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Jack Ellis shows off a gobbler he shot in Florida. You'll probably have to alter your typical plan when taking a young turkey hunter into the woods, but the effort is worth it, writes outdoors columnist Larry Case.

"Mistakes are always forgivable, if one has the courage to admit them" — Bruce Lee

I don't have any problem admitting I have made a lot of mistakes. My faults and vices are legion (that means I have a lot of them), and for some reason I don't have any problem confessing it to you. Maybe it is because I figure all of my shortcomings are so obvious to everyone, it's just better for me to go ahead and come clean about it.

The mistakes I am talking about have spilled into all parts of my life, including turkey hunting. If you have been reading these pages and paying any attention, you may have picked up on the fact that turkey hunting has been a part of my life for the past 40 or so years. I'm not really sure if that is good or bad.

While I am in the confessional here, I want to fully admit that when I introduced my son to turkey hunting, I did almost everything wrong. This was a few years ago, and it's probably true I hunted turkeys with a fervor akin to a crazed weasel. I was out of bed while the chickens were still snoring; in the woods in the dark; taking long, strenuous hikes; and spending lots of time sitting at the base of a tree while moving nothing but my eyeballs.

Sounds like a lot of fun doesn't it? Yeah, I know — my son didn't think so, either.

So to help some of you who will be taking young hunters to the turkey woods — and maybe to atone for some of my past sins — I have put together some tips for introducing kids to turkey hunting.

If you decide not to follow this advice, you do so at your own peril. Believe me, I wish someone would have told me some of this back then, assuming I would have listened.

Rule No. 1: It has to be fun. Newsflash: Kids may not see everything the way you do.

If you are a rabid turkey hunter, you are going to have to learn to chill a little. The young hunter you are guiding may not have the desire to become the super ninja turkey hunter you are, or at least not yet. Relax, take it easy and think about how to make this an experience the young hunter will want to repeat.

Is it really necessary to jog up the next ridge just so you can listen on the other side? If the turkeys are shut down for a while and not saying anything, maybe you just want to look for morel mushrooms and deer antlers sheds or take a nap! Ask the young man or lady what he or she would like to do.

Remember, this is supposed to be fun. You do remember when hunting was fun, don't you?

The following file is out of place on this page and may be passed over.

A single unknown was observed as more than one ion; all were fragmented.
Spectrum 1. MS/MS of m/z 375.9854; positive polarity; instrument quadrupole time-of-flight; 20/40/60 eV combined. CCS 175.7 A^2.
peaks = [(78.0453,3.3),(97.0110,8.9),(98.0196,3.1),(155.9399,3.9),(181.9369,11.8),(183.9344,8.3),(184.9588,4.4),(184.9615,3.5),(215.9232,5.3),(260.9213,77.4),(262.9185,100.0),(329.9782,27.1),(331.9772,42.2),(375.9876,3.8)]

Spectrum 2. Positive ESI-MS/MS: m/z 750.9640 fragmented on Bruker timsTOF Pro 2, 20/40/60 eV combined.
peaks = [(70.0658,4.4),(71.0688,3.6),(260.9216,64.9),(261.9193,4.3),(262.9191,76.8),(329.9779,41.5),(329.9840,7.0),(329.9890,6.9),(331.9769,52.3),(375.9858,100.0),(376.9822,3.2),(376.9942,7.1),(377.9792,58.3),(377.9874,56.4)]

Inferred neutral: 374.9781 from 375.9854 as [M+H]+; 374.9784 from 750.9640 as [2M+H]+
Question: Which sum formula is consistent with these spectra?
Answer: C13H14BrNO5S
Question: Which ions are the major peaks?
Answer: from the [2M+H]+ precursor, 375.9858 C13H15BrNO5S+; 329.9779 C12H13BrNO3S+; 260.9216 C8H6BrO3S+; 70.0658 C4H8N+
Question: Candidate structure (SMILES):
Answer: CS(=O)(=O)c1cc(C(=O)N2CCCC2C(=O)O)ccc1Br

Rule No. 2: Let them be part of the hunt. Kids (and all beginning hunters) want to be part of and participate in the hunt. Too often, many of us know-it-all hunters want to do everything for the beginner.

Give him a box call or a slate call, teach him how to use it and let him be a part of the process.

It's not hard to learn a simple yelp on a friction call. If you let the new hunter call to a gobbling turkey and the bird answers, your hunting partner will be thrilled. Now I know what you turkey professors out there are thinking — you only trust your wonderful calling to bring in a gobbler. Sorry to burst your bubble, but turkeys often sound pretty lousy themselves, so a simple yelp from a kid on a slate call may bring him strutting right down the gun barrel.

The new hunter would rather do some of it on his own at the risk of making mistakes than have you do it all for him.

Rule No. 3: They don't have to suffer. This is not about being tough. You are not as tough as a wild turkey on your best day, so we don't have to prove anything here.

Plan a little ahead of time and bring some things so the young hunter will be comfortable in the woods. Let him bring a small day pack or stow these things in his turkey vest if he has one. Cookies, crackers or whatever they like for a snack is absolutely necessary. You get hungry, don't you? And if it gets cool, an extra pair of gloves or another jacket might be good.

I have mixed feelings on this next thought. You will have to decide if you want your young charges to bring their electronic devices to the woods. But if you are going to spend a lot of time in a ground-blind situation, simply watching for a gobbler to show up, you may want to let them play a game or be on a smartphone. I'll leave this up to you.

Rule No. 4: Use equipment to make things a little easier. Again, we are here to have fun and have a good experience, so what can we do to make this happen? For starters, don't saddle a 10-year-old kid with a 12-gauge shotgun some NFL linebackers might be leery of shooting.

Invest in a 20-gauge turkey gun and look at some of your ammo options. If your young hunter is big enough to handle a 12-gauge, you may want to look at a 2 3/4-inch shell such as the Federal Ammunition Heavyweight line (federalpremium.com). They are available in No. 7 shot — and are also available for 20-gauge shotguns — and I have found them to be very deadly.

You don't have to arm yourself with a nuclear shotgun capable of taking turkeys out at 65 yards. You may want to set your limit at 25 to 30 yards to start with.

A ground blind (primos.com) makes it easier for a young hunter to sit and watch and not worry so much about moving and fidgeting. Turkey decoys (hunterspec.com) are a good bet to keep the gobbler distracted so the novice hunter can get lined up on him a little easier.

This may not cover everything, but hopefully it will help you and your youngsters.

And maybe my son can forgive me for some of those days I wore him out in the turkey woods. I hope.

"The Trail Less Traveled" is written by Larry Case, who lives in Fayette County, W.Va. You can write to him at larryocase3@gmail.com.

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